The official advice from the Department of Homeland Security’s Office of Inspector General is not to answer calls from 1-800-323-8603, as the Department of Homeland Security never uses its hotline number to make outgoing calls. The number is used to receive calls from members of the public only.

If you inadvertently answer a call from the above number, end the call immediately and do not provide any personal information.

  • A Letter or Email Claiming You Have Won the Diversity Visa Lottery

Nature of Scam

Scammers send a fraudulent email or letter to the victim, posing as a U.S Government Official. They claim the victim has won the Diversity Visa Lottery (even if they have never entered!) and request sensitive personal information and/or payment, in order to process their application.

 

How to Respond

The Department of State, Office of Visa Services advises anyone who has received an email or letter purporting to be from a U.S Government Official, claiming they have won the Diversity Visa lottery, to simply ignore it.

DV Lottery applicants will NEVER receive an email from the U.S Government, advising them that they have been successful in the DV Lottery. The only way DV Lottery applicants can find out if they were successful in the DV Lottery is by checking their status online, through the DV Entrant Status Check.

Furthermore, it is important to note that DV Lottery fees are paid directly to the U.S. Embassy or consulate cashier at the time of your scheduled appointment. U.S Government officials will never seek advanced payment by check, money order, or wire transfer.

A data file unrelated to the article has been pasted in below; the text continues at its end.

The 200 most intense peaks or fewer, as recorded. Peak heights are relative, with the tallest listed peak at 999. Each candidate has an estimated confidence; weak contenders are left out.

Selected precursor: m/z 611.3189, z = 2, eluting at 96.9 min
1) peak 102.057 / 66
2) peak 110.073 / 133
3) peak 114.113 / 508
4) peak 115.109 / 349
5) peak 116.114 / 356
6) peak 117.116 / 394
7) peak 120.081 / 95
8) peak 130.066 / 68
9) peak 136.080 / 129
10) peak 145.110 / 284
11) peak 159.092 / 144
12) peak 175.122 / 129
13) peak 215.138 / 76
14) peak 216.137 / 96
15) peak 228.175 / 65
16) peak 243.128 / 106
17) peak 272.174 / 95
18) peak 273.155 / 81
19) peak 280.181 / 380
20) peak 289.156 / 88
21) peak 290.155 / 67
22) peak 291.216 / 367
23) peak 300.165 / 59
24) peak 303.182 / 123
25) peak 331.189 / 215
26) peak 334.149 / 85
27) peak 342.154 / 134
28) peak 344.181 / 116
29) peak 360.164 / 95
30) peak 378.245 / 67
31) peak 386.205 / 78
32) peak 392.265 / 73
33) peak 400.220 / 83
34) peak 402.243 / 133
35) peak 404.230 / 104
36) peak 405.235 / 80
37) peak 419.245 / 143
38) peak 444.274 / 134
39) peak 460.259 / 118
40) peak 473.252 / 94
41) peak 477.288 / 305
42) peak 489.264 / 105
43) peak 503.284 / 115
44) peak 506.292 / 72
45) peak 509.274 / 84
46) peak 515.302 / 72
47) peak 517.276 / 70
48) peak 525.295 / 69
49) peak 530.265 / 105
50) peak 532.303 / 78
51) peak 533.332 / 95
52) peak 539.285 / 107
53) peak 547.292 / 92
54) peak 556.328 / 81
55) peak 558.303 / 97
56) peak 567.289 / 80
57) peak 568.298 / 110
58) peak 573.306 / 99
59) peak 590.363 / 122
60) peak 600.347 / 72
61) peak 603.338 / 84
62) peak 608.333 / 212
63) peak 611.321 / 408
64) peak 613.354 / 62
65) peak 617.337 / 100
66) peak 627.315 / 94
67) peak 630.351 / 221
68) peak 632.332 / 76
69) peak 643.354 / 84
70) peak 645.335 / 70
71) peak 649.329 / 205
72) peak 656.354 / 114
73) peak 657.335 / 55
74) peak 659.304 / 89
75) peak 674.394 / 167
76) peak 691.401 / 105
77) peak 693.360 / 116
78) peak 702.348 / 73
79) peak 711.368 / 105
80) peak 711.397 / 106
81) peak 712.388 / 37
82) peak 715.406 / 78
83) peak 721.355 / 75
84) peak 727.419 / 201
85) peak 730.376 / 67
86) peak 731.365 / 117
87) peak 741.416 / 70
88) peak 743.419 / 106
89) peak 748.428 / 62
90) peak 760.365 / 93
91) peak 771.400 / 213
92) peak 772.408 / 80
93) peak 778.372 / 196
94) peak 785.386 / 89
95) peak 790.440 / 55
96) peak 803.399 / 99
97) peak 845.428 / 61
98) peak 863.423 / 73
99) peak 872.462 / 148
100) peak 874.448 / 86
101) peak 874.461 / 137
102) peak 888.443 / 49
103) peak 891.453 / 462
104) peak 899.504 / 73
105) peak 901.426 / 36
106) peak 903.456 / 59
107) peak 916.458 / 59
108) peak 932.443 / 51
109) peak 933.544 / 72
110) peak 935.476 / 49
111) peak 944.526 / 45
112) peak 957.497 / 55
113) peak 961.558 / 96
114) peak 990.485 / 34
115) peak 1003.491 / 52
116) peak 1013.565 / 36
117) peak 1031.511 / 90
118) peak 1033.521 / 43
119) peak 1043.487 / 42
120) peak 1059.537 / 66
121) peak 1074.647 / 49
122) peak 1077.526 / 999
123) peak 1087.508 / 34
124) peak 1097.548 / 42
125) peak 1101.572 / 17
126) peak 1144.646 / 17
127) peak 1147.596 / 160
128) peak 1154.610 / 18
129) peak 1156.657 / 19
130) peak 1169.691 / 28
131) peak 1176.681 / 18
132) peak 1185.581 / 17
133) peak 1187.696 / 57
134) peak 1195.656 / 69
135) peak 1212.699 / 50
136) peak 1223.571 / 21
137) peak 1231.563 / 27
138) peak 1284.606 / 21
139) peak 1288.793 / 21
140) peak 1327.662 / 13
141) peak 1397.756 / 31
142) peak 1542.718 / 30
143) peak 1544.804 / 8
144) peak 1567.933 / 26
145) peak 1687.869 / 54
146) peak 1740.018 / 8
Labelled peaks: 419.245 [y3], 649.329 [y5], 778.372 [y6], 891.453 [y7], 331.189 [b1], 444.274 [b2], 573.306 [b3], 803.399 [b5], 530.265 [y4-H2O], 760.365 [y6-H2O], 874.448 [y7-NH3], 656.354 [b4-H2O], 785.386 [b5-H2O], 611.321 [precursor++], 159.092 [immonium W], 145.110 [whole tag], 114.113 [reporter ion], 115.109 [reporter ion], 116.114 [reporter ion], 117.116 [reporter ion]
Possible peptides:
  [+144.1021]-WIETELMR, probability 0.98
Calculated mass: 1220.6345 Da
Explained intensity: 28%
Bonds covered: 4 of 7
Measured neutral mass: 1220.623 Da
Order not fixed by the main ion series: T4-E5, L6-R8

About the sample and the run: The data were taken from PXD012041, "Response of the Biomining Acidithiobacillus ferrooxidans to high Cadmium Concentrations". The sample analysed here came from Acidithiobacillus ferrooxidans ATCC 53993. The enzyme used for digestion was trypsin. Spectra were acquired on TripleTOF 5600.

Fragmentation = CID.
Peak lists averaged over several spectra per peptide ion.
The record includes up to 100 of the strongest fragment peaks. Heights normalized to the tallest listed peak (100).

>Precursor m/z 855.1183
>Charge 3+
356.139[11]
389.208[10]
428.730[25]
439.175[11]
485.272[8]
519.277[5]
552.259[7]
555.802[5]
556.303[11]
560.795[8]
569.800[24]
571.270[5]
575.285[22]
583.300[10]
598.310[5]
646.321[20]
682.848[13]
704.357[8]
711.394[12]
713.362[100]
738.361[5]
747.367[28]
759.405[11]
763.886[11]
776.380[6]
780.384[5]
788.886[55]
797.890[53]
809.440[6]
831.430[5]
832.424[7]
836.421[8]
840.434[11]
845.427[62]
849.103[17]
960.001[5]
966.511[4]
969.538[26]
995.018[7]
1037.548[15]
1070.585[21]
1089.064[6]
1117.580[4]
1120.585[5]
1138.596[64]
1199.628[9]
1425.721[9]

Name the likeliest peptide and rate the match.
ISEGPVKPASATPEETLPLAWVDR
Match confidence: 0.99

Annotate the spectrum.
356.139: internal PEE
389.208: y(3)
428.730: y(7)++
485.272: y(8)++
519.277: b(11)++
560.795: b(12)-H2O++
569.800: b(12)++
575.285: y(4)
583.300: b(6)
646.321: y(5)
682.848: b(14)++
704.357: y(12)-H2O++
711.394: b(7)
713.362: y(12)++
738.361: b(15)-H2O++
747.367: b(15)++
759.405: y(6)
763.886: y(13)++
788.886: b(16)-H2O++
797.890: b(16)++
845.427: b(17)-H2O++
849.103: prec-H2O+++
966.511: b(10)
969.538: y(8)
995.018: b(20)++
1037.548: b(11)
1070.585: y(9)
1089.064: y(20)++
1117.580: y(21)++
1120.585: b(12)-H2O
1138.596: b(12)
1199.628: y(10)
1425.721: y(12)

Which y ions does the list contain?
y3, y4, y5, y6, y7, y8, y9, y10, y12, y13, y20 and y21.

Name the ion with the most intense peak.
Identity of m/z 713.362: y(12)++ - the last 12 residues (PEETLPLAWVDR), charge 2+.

• A Letter, Email or Telephone Call from a Firm, Offering to Increase your Chances of Winning the DV Lottery, for a Fee

Nature of Scam

The victim receives a letter, email, telephone call or other correspondence from a firm, offering to increase their chances of winning the DV Lottery, in return for payment.

How to Respond

Ignore any such correspondence. The DV Lottery is free to enter (so there is never any reason to pay a DV Lottery entry fee) and, in any event, names are drawn completely at random. There is no way to increase your chances of being selected.

  • Scam Websites, Purporting to be Affiliated with USCIS, Charging a Fee to Download Forms and a Further Fee to Provide Assistance With Completing Applications, Petitions or Requests

Nature of Scam

Some websites, fraudulently claiming to be affiliated with USCIS, charge a fee to download USCIS forms and offer to provide assistance in completing applications, petitions or requests, at a further fee.

How to Respond

Ensure you visit only genuine U.S Government websites, which are identifiable from the .gov suffix. All USCIS forms are available free of charge, on their official website, in official USCIS offices and by telephone request.

Conclusion

Unfortunately, the scams above represent only a fraction of the true number of scams in operation today. It is therefore extremely important to guard your personal information carefully. Be wary of any individual who telephones you unexpectedly, requesting sensitive information and/or payment. Do not feel pressurized or intimidated into handing over personal data or making a payment in circumstances where you are not confident of the identity of the person to whom you are speaking. If you have instructed an attorney to act on your behalf in a U.S immigration matter, U.S Officials will communicate directly with your attorney about your case and will have no reason to contact you directly.

At Davies Legal, we pride ourselves on providing innovative solutions to all your U.S immigration needs. We provide a meticulous service encompassing regular case updates, timely responses to emails/telephone calls and a fully flexible service at a competitive fixed fee, to enable you to budget effectively for your legal fees. Call now for advice on how we can assist you with your U.S immigration application and for a fixed fee quote for our services.

Published: 30th April 2017